READING POEMS ALOUD: SOUND AND MEANING

Suggested poems from Americans' Favorite Poems:

"Naming of Parts" by Henry Reed
"My Papa's Waltz" or "The Waking"by Theodore Roethke
"One Art" by Elizabeth Bishop
"Do Not Go Gentle into That Good Night" by Dylan Thomas
"The Waking" by Theodore Roethke
"Merry Go Round" by Langston Hughes
"Sonnet 29" by William Shakespeare
"Acquainted with the Night" by Robert Frost
"We Wear the Mask" by Paul Laurence Dunbar
"Mid-Term Break" by Seamus Heaney
"The Snow Man" by Wallace Stevens
"Those Winter Sundays" by Robert Hayden
"Mansion" by A.R. Ammons
"The Bean Eaters" by Gwendolyn Brooks
"The Rain" by Robert Creeley
"The Bee" by James Dickey
"The Pebble" by Zbigniew Herbert
"Strawberries" by W.S. Merwin
"The Night Dances" or "Polly's Tree" by Sylvia Plath
"Pot Roast" by Mark Strand
"My Fly" by C.K. Williams
"The Moon Sails Out" by Federico Garcia Lorca (a poem with wonderfully textured
lines, even in translation)

Teaching Ideas:

For a midpoint lesson in a unit on poetry, the students, through their reading aloud and listening to various poems, will consider the elements involved in reading poetry aloud. As a musical score gives direction to the player of an instrument, a poem's arrangement on the page gives direction to the reader of a poem. Line-breaks and punctuation in poems offer cues about the way a poem should be read aloud — commas are short breaths, periods longer beats. Some poets pause lightly at line-breaks, others do not. Reading aloud is also driven by cadences in the language — monosyllabic words slow things down, long words extend lines. (You may or may not decide to demonstrate this notion of a poem's "score" by reading a few lines or a poem to the students — first in a clunky way and then following the more natural rhythms or the sentences and phrases struck across the lines). It may be a good idea to begin or end the lesson by listening to a few recordings of poets reading poems (there is lots of good audio available on the Academy of American Poets website — www.poets.org — and several audio anthologies available at book stores). The lesson may also begin, or end, with students listening to some of the Favorite Poem Project participants reading poems aloud; you may choose to show the full video clips or to simply play the sound from some of the readings.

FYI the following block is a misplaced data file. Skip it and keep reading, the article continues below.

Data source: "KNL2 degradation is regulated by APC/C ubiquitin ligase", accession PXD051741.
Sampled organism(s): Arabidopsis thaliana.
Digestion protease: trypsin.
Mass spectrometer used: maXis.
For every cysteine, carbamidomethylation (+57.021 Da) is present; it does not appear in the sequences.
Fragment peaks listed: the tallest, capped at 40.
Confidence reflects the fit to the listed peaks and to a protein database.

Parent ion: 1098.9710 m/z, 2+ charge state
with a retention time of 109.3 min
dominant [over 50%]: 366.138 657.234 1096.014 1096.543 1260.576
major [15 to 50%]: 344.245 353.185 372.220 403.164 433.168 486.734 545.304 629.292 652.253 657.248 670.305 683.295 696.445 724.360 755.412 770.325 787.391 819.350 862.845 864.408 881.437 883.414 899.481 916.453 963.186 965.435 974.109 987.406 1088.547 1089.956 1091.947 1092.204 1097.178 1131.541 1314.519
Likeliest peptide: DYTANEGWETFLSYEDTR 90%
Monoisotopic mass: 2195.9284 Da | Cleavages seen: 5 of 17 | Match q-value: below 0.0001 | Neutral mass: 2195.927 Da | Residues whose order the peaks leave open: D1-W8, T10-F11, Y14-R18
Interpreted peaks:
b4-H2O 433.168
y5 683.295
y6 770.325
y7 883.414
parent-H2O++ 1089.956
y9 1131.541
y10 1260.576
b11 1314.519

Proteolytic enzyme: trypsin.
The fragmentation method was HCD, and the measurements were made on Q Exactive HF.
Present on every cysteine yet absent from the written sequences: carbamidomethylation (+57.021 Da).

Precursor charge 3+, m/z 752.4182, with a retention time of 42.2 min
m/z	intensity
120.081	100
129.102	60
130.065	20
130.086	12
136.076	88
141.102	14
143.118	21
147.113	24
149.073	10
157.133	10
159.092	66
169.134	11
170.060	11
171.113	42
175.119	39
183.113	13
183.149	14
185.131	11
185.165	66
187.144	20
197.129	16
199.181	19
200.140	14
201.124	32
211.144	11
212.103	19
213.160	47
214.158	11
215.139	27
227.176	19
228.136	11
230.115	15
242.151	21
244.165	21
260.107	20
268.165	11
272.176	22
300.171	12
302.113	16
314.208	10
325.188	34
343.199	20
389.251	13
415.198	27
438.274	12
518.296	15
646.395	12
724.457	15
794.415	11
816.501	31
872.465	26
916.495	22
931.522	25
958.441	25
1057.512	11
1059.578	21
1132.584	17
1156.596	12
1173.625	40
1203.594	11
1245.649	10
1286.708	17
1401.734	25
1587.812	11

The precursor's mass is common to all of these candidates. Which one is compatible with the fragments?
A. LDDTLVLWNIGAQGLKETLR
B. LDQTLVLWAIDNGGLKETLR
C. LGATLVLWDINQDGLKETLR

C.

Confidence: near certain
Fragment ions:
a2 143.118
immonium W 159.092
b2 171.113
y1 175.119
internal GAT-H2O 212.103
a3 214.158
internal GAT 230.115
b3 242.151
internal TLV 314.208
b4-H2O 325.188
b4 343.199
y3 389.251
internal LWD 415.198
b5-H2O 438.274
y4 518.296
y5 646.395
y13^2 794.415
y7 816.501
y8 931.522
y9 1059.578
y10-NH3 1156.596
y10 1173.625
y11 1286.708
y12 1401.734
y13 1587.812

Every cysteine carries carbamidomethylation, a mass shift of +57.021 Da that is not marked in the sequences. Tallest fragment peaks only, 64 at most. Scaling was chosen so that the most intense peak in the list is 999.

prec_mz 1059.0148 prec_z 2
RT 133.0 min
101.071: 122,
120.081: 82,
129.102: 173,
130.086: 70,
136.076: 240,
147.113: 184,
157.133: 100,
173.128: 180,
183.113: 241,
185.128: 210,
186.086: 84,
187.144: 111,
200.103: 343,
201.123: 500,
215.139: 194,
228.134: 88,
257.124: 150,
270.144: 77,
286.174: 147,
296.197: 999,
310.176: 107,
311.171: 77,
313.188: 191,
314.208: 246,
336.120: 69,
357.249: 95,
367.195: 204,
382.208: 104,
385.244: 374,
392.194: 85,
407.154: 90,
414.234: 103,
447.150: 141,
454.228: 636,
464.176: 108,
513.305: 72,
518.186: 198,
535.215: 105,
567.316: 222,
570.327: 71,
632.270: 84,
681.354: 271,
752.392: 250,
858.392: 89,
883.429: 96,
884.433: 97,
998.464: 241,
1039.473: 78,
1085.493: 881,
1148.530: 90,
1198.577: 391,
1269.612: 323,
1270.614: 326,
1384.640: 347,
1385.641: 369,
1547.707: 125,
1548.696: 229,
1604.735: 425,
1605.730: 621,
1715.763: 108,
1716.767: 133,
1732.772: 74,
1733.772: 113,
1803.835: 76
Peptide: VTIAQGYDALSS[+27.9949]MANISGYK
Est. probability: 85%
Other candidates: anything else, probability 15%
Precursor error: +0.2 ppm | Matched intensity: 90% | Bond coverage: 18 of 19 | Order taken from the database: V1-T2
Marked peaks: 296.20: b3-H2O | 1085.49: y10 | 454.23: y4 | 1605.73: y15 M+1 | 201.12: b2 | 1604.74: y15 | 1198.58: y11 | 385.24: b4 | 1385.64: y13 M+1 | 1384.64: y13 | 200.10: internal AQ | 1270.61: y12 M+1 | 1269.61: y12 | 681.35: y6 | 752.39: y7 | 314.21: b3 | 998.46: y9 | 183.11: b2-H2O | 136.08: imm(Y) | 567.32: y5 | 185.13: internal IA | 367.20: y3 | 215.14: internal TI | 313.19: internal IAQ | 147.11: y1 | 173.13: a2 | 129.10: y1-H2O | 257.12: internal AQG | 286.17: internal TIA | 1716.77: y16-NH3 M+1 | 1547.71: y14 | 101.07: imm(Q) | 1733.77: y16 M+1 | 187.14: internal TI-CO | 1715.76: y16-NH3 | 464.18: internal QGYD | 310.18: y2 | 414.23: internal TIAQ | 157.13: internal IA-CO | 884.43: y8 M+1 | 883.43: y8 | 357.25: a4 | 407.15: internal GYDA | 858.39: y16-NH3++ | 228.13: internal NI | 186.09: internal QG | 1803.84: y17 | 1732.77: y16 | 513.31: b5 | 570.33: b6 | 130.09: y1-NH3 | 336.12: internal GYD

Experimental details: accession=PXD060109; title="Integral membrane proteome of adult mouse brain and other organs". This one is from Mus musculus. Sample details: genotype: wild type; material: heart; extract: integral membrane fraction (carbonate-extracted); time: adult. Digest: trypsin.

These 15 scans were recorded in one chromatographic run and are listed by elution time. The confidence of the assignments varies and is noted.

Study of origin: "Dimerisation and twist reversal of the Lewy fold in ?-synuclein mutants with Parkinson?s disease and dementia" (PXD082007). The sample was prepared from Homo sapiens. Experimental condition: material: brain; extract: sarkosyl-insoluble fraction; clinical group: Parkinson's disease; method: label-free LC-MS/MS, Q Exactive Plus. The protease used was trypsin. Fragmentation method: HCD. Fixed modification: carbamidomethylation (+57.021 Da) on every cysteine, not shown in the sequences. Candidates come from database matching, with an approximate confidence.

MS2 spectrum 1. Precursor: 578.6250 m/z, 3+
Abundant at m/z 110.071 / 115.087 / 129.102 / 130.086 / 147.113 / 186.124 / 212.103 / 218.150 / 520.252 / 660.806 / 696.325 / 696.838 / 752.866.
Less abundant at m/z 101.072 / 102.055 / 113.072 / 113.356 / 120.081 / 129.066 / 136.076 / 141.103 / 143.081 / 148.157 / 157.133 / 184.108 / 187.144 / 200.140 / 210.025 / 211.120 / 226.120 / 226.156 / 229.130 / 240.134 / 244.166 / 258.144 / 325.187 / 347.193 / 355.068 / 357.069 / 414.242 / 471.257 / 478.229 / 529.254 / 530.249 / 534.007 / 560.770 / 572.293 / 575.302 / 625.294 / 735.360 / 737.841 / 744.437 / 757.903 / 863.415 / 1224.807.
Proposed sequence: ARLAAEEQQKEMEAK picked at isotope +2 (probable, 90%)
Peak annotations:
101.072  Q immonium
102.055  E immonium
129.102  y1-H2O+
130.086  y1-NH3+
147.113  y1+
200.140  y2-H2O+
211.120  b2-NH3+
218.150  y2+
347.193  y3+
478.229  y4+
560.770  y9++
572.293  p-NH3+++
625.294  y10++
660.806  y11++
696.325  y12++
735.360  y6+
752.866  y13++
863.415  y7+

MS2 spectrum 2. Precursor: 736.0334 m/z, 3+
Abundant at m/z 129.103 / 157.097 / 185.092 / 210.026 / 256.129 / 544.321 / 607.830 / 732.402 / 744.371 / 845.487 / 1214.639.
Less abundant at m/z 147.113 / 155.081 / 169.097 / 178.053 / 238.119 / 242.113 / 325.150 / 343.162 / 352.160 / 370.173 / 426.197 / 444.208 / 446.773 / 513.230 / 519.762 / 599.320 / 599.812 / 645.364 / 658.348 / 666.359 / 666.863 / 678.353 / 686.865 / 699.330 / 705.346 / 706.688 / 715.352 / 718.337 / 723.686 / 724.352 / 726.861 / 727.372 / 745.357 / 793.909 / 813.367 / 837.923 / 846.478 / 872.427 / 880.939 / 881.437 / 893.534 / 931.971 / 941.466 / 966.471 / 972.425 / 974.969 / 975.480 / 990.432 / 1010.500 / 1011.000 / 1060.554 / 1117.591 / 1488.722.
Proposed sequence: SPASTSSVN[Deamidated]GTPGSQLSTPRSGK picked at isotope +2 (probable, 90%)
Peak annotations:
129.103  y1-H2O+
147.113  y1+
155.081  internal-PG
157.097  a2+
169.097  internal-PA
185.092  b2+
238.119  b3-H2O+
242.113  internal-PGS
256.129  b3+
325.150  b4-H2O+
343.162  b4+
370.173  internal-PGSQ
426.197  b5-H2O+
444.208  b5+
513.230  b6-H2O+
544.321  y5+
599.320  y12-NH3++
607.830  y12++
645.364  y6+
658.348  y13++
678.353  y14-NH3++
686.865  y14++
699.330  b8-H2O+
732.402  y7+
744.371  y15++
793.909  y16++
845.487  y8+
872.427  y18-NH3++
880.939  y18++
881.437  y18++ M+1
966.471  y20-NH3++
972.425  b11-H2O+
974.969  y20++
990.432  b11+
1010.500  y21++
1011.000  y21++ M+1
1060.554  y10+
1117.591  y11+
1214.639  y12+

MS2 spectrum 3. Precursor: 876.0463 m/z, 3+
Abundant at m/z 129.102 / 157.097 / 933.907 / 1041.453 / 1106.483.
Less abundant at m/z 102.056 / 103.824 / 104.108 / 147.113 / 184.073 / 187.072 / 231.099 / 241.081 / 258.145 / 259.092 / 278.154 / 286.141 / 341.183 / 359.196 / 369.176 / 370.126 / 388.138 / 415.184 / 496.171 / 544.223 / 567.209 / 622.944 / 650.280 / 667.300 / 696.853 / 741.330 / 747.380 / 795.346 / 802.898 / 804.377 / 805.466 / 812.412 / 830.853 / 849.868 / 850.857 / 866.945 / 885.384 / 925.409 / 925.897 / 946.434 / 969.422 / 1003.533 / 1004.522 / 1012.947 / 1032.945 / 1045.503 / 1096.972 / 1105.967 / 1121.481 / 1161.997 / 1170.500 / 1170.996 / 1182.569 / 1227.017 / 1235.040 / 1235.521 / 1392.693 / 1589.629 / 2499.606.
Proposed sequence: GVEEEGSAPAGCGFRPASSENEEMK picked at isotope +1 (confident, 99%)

During this lesson, students will listen to a few poems read two to four times, each time by a separate student in class. It's a good idea to present at least one poem that uses end-line rhymes, and at least one that doesn't. The lesson may provide the opportunity to discuss different poetic forms as well. The teacher may choose to offer a formal poem, such as Elizabeth Bishop's villanelle "One Art," alongside a free verse poem written in short lines, such as "Pot Roast" by Mark Strand; or two fourteen-line poems — a Shakespearean sonnet, paired with Robert Hayden's unrhymed sonnet "Those Winter Sundays.").

Students will begin to observe that when a poem is read aloud, choices the reader makes (in tone of voice, emphasis, breaths and pauses) can affect the listener's understanding of the poem. The readers will leave the classroom so that they are not influenced by one another's readings. Each reader will be given a copy of the chosen poem to practice in the hall. You should let them know that they're guinea pigs and should be open to hearing the class comment on their reading in a collegial way.

The remaining students will receive four copies of the chosen poem. The teacher will show them the process of notation, using a poem other than the one(s) chosen for the readers. The teacher will read the poem and model the notation process on an overhead projector. One reader will be called into the classroom to read the poem only once. Students will note as much as they can on their copy of the poem. After reading the poem students will record what general feeling they associate with the reading. The class will then include the reader in a discussion of how the poem was delivered and how the reading promoted or detracted from students' hearing and understanding the poem. No student should feel as if he or she has somehow failed to read the poem well; if he or she does, offer a chance to read it again after the class discussion. After hearing different readings of different poems, students will write reflections on what the poems mean to them (for homework or in class).

Teaching Connections:

  • In preparation for their own recitations at the end of the unit, students will begin to consider how poetry is read aloud. Students will make connections between the poem as it appears on the page (its line-breaks, punctuation, enjambment, rhymes) and the way it is rendered in a person's voice. See the middle school lesson titled "What's My Line?" for some additional ideas, which could easily be adapted for high school students.

Based on a lesson by Holly Bugoni (Hyde School, Woodstock, CT), Michalene Hague (Veterans Memorial High School, Peabody, MA), Margaret LaRaia (Needham High School, Needham, MA) and Jenny LaVigne (Chelsea High School, Chelsea, MA)

 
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